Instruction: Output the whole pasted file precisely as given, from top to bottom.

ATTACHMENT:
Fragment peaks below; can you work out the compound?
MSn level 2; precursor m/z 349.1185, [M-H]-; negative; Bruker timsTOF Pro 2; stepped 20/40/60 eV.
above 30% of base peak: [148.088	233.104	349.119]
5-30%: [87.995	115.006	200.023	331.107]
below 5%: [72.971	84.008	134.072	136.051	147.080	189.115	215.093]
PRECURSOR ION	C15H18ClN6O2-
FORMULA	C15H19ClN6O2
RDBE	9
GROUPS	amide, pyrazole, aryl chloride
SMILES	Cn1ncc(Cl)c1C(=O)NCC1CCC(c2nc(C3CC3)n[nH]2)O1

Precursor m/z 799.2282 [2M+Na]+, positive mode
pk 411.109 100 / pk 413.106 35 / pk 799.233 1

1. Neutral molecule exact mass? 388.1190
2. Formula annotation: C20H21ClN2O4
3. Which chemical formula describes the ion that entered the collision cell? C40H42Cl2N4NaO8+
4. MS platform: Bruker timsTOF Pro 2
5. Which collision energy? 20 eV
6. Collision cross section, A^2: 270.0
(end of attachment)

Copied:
Fragment peaks below; can you work out the compound?
MSn level 2; precursor m/z 349.1185, [M-H]-; negative; Bruker timsTOF Pro 2; stepped 20/40/60 eV.
above 30% of base peak: [148.088	233.104	349.119]
5-30%: [87.995	115.006	200.023	331.107]
below 5%: [72.971	84.008	134.072	136.051	147.080	189.115	215.093]
PRECURSOR ION	C15H18ClN6O2-
FORMULA	C15H19ClN6O2
RDBE	9
GROUPS	amide, pyrazole, aryl chloride
SMILES	Cn1ncc(Cl)c1C(=O)NCC1CCC(c2nc(C3CC3)n[nH]2)O1

Precursor m/z 799.2282 [2M+Na]+, positive mode
pk 411.109 100 / pk 413.106 35 / pk 799.233 1

1. Neutral molecule exact mass? 388.1190
2. Formula annotation: C20H21ClN2O4
3. Which chemical formula describes the ion that entered the collision cell? C40H42Cl2N4NaO8+
4. MS platform: Bruker timsTOF Pro 2
5. Which collision energy? 20 eV
6. Collision cross section, A^2: 270.0